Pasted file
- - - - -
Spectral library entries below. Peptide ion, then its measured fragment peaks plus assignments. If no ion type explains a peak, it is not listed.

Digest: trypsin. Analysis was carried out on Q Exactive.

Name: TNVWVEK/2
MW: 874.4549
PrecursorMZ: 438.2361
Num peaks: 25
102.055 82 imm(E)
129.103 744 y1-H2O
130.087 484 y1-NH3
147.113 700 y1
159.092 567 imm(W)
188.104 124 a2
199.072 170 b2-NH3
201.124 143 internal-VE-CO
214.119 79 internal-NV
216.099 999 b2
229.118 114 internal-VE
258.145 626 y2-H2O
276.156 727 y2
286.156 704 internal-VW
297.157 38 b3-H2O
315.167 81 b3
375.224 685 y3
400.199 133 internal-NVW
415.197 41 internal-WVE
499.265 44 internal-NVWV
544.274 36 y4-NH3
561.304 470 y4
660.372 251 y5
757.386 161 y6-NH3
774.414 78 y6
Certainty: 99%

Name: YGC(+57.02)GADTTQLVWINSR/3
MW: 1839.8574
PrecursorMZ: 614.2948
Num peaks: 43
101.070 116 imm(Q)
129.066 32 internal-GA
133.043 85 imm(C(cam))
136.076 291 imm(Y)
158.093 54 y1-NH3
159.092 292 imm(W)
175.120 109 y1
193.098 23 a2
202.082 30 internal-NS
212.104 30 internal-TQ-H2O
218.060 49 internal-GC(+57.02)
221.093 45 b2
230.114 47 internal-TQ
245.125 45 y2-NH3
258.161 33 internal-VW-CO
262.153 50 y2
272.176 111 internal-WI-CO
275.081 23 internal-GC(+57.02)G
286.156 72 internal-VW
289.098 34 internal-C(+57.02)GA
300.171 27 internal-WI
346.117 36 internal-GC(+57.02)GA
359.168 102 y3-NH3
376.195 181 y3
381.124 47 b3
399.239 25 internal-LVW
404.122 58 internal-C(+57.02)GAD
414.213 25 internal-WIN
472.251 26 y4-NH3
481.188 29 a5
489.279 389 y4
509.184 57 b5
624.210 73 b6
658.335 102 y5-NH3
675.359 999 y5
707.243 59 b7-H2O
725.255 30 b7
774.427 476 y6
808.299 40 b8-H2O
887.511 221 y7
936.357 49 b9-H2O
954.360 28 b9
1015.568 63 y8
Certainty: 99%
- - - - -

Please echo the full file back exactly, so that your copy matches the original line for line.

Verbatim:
Spectral library entries below. Peptide ion, then its measured fragment peaks plus assignments. If no ion type explains a peak, it is not listed.

Digest: trypsin. Analysis was carried out on Q Exactive.

Name: TNVWVEK/2
MW: 874.4549
PrecursorMZ: 438.2361
Num peaks: 25
102.055 82 imm(E)
129.103 744 y1-H2O
130.087 484 y1-NH3
147.113 700 y1
159.092 567 imm(W)
188.104 124 a2
199.072 170 b2-NH3
201.124 143 internal-VE-CO
214.119 79 internal-NV
216.099 999 b2
229.118 114 internal-VE
258.145 626 y2-H2O
276.156 727 y2
286.156 704 internal-VW
297.157 38 b3-H2O
315.167 81 b3
375.224 685 y3
400.199 133 internal-NVW
415.197 41 internal-WVE
499.265 44 internal-NVWV
544.274 36 y4-NH3
561.304 470 y4
660.372 251 y5
757.386 161 y6-NH3
774.414 78 y6
Certainty: 99%

Name: YGC(+57.02)GADTTQLVWINSR/3
MW: 1839.8574
PrecursorMZ: 614.2948
Num peaks: 43
101.070 116 imm(Q)
129.066 32 internal-GA
133.043 85 imm(C(cam))
136.076 291 imm(Y)
158.093 54 y1-NH3
159.092 292 imm(W)
175.120 109 y1
193.098 23 a2
202.082 30 internal-NS
212.104 30 internal-TQ-H2O
218.060 49 internal-GC(+57.02)
221.093 45 b2
230.114 47 internal-TQ
245.125 45 y2-NH3
258.161 33 internal-VW-CO
262.153 50 y2
272.176 111 internal-WI-CO
275.081 23 internal-GC(+57.02)G
286.156 72 internal-VW
289.098 34 internal-C(+57.02)GA
300.171 27 internal-WI
346.117 36 internal-GC(+57.02)GA
359.168 102 y3-NH3
376.195 181 y3
381.124 47 b3
399.239 25 internal-LVW
404.122 58 internal-C(+57.02)GAD
414.213 25 internal-WIN
472.251 26 y4-NH3
481.188 29 a5
489.279 389 y4
509.184 57 b5
624.210 73 b6
658.335 102 y5-NH3
675.359 999 y5
707.243 59 b7-H2O
725.255 30 b7
774.427 476 y6
808.299 40 b8-H2O
887.511 221 y7
936.357 49 b9-H2O
954.360 28 b9
1015.568 63 y8
Certainty: 99%